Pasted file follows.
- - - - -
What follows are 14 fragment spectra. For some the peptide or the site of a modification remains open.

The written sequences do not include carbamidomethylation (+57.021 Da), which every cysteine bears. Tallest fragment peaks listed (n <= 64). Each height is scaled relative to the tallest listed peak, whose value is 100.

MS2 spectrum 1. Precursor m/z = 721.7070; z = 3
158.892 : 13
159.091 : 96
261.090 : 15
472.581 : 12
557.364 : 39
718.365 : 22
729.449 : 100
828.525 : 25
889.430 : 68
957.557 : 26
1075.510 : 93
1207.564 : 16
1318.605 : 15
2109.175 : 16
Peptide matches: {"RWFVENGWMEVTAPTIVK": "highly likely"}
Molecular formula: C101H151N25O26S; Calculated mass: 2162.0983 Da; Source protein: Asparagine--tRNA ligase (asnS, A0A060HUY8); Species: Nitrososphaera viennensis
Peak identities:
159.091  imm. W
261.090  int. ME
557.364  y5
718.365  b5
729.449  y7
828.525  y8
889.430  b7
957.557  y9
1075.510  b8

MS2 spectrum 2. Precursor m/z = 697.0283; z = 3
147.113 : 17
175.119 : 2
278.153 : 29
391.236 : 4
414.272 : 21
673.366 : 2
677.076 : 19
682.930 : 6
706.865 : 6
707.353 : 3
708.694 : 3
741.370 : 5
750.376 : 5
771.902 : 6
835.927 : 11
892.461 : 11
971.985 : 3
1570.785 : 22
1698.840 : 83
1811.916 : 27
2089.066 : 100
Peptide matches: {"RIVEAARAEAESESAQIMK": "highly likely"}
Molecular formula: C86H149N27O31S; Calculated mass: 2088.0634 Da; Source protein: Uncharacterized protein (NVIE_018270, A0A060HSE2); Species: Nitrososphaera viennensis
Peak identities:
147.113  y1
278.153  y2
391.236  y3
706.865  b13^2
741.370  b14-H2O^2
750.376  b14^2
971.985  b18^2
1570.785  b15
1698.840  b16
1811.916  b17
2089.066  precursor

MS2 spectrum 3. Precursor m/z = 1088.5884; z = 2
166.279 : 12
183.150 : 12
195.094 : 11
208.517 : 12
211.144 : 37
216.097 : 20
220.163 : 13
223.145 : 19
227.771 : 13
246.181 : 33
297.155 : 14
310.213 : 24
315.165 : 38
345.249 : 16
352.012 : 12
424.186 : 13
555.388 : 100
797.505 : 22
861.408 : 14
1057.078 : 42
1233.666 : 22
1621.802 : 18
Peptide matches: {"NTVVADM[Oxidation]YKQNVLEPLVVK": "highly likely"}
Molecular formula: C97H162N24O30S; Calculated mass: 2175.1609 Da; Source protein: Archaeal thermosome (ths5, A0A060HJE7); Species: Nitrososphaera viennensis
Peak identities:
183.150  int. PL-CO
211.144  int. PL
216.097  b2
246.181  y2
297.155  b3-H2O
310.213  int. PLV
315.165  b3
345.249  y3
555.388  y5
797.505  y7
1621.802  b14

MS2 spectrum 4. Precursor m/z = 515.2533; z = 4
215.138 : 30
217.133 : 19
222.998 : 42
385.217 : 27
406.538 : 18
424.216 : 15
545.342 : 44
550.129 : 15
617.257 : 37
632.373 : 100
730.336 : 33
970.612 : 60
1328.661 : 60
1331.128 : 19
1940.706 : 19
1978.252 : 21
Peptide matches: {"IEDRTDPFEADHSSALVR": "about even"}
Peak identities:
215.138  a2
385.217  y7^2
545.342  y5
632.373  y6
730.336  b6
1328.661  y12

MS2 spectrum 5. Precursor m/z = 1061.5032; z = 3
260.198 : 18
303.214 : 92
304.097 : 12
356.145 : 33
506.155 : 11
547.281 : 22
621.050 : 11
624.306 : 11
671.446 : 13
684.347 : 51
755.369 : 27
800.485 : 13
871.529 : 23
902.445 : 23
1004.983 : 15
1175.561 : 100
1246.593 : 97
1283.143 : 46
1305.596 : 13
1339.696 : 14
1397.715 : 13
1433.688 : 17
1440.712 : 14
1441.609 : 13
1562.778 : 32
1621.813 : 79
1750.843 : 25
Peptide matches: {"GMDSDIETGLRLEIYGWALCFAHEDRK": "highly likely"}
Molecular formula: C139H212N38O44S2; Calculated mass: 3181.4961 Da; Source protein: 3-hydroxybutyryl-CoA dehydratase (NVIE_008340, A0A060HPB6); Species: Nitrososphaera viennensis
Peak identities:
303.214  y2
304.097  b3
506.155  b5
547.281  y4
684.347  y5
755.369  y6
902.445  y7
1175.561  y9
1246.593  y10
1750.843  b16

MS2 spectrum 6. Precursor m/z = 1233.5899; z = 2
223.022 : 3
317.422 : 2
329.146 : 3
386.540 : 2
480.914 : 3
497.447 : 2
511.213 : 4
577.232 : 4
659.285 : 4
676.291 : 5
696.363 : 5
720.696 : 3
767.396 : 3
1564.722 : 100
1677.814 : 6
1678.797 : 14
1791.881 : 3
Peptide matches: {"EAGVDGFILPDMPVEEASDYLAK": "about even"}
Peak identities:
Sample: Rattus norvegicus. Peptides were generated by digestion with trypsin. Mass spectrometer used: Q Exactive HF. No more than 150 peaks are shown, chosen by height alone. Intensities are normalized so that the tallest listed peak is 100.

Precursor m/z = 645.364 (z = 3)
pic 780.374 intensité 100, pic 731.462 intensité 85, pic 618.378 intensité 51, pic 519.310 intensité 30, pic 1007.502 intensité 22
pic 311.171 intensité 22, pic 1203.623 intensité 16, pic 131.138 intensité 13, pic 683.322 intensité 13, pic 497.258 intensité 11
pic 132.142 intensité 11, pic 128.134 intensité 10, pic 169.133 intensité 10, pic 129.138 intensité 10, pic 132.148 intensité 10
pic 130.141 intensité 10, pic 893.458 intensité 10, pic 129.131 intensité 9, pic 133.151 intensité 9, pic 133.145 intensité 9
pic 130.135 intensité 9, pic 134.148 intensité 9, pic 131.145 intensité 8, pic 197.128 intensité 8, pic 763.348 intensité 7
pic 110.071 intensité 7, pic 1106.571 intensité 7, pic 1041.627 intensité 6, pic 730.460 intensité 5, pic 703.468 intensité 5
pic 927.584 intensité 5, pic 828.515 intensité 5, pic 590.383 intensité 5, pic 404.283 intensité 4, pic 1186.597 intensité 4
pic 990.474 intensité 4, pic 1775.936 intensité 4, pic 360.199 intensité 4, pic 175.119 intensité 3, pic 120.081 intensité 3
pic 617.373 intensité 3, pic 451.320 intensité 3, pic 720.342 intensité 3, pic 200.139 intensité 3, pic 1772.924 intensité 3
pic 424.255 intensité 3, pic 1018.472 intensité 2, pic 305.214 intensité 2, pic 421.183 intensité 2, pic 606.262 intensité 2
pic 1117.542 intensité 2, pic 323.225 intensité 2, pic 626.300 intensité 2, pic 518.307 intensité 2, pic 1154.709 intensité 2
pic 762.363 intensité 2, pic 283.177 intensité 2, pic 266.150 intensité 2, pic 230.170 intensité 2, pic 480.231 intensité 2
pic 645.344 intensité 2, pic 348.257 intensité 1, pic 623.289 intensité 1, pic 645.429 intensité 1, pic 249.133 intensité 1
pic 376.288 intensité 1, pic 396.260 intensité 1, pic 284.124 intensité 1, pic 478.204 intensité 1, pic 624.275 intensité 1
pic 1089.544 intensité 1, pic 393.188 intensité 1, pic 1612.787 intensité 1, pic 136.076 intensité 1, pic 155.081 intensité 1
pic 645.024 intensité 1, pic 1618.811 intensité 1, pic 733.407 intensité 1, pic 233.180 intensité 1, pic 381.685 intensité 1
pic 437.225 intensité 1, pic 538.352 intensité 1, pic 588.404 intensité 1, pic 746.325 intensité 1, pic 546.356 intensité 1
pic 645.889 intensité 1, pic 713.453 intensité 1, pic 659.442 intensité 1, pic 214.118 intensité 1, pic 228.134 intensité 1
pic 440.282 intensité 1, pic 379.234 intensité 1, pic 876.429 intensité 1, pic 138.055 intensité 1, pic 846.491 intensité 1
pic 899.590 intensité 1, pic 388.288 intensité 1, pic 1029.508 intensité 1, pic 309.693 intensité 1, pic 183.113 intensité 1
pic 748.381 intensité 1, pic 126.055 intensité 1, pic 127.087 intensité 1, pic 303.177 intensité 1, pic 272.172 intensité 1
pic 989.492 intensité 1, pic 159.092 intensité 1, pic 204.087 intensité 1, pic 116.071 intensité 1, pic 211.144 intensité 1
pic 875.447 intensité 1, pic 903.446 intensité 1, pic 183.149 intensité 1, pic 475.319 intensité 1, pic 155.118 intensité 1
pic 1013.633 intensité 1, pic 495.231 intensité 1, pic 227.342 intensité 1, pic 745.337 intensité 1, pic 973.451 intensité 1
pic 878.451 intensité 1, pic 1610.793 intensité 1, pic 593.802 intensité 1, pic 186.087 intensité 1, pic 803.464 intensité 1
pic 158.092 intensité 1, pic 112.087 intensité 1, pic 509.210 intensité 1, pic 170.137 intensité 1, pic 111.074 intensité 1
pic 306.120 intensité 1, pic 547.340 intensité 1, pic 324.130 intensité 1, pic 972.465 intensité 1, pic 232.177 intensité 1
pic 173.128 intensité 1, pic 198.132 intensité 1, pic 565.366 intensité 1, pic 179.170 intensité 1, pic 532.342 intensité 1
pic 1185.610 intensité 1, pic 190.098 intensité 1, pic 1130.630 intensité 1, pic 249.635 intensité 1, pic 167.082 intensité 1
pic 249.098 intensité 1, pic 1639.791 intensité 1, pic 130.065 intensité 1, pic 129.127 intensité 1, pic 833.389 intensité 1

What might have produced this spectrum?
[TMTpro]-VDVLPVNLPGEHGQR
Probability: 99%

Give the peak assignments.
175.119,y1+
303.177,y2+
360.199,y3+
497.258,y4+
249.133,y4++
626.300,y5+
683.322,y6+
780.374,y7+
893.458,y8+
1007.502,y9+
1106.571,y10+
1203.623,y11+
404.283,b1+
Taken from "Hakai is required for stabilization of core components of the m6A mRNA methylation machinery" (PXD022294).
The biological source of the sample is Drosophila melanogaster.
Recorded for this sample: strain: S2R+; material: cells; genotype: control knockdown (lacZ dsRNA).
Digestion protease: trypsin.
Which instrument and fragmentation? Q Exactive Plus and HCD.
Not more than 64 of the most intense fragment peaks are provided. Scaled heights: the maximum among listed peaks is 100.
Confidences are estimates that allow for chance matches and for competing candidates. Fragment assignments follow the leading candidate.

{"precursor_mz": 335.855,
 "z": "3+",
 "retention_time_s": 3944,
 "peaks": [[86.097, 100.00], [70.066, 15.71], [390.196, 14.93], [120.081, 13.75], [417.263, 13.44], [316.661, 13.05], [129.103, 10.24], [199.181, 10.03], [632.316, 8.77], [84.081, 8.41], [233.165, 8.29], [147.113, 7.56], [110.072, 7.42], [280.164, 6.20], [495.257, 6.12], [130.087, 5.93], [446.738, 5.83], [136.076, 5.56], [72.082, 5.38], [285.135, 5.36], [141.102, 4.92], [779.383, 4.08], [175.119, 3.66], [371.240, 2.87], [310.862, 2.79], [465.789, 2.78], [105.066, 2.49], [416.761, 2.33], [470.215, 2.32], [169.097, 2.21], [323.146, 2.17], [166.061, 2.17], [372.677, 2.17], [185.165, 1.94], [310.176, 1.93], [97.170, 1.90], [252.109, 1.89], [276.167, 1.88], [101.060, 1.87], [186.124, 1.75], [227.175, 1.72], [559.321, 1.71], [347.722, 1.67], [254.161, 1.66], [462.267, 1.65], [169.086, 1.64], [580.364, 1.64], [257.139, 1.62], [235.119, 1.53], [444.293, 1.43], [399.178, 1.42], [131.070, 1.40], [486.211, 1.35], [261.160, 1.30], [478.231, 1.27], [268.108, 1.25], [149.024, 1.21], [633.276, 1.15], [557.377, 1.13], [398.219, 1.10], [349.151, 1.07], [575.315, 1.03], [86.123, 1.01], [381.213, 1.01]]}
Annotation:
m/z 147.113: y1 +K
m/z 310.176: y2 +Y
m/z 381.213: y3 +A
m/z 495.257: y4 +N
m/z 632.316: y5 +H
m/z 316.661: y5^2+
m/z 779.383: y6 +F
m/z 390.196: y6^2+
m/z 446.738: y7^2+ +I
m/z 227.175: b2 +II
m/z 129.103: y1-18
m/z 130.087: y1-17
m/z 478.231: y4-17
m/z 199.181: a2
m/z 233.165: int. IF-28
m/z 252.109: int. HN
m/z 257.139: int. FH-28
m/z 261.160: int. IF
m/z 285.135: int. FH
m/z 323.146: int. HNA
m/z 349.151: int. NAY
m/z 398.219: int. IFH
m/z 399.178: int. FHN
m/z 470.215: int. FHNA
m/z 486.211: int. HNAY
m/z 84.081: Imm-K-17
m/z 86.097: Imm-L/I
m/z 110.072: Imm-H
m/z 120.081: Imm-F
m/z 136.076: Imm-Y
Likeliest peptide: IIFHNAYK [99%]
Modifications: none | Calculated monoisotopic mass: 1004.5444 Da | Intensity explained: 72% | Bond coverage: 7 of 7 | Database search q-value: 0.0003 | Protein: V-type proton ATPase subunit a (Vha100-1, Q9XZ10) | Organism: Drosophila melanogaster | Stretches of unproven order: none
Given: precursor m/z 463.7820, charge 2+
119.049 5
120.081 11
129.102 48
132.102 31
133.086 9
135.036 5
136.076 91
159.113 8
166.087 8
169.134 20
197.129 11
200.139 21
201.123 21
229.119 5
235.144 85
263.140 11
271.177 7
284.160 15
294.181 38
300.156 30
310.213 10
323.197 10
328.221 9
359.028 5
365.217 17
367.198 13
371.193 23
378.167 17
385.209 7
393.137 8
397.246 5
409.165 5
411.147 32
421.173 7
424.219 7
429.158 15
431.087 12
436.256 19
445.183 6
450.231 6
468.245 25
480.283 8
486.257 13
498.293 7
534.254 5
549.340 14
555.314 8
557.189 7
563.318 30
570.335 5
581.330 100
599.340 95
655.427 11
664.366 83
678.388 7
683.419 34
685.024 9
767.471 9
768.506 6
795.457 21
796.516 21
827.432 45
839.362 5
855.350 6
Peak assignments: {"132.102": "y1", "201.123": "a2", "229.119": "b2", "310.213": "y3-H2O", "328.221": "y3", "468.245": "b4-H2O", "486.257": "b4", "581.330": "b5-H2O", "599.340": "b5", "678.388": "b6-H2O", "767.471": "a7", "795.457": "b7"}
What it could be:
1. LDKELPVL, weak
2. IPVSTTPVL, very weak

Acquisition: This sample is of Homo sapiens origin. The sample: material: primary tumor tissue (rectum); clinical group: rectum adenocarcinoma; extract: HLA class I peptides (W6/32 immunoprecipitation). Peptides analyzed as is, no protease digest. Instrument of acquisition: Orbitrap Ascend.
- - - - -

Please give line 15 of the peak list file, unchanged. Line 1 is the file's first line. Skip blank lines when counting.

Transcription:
1207.564 : 16